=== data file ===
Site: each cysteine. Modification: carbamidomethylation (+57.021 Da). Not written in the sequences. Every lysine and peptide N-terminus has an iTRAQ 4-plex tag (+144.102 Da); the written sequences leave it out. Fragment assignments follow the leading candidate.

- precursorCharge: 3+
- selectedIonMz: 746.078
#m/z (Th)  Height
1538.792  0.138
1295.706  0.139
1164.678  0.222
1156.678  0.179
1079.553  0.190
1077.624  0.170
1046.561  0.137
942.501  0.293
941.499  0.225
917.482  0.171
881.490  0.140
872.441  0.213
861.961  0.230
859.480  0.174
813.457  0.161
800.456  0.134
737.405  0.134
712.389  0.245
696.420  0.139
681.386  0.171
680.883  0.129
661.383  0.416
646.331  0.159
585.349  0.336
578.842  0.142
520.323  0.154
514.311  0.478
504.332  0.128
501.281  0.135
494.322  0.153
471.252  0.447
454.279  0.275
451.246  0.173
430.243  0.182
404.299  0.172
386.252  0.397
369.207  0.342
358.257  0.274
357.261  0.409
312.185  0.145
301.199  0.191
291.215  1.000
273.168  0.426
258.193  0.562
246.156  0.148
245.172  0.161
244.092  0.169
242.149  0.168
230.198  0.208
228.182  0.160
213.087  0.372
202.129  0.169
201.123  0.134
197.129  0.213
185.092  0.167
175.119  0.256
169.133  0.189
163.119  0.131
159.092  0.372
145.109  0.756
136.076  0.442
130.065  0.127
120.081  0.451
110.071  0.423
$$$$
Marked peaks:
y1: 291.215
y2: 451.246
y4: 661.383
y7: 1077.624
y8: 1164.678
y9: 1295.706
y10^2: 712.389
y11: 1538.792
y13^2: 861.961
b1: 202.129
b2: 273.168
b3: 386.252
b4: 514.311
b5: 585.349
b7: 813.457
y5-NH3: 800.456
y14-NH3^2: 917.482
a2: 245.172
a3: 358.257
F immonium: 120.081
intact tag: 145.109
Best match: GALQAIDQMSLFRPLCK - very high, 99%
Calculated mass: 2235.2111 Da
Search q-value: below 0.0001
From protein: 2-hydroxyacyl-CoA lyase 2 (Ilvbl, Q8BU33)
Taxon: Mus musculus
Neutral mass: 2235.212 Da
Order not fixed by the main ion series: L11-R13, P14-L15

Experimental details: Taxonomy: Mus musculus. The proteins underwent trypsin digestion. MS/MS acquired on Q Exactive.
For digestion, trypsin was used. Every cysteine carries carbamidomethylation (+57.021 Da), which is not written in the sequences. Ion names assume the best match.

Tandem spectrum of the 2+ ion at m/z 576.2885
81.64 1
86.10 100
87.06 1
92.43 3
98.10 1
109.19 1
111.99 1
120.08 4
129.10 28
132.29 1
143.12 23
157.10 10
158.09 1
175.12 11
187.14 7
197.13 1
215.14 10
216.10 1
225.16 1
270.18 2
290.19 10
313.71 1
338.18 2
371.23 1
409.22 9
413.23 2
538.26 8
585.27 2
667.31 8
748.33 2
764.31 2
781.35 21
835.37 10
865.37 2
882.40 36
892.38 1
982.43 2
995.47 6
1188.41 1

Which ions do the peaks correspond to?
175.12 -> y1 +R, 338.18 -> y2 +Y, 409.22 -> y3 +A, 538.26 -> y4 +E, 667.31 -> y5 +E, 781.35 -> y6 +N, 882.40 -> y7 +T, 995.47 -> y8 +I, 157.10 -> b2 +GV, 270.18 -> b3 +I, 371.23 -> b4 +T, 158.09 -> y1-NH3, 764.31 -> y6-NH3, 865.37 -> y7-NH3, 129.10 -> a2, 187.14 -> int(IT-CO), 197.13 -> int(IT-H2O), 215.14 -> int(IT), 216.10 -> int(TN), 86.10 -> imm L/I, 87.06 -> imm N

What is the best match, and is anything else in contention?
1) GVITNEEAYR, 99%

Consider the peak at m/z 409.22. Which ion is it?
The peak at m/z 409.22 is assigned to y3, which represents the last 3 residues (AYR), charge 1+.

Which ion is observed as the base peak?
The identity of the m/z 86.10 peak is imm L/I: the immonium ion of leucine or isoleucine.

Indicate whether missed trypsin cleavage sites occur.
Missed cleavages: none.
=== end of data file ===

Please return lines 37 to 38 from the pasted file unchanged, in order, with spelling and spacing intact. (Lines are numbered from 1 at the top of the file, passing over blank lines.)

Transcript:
451.246  0.173
430.243  0.182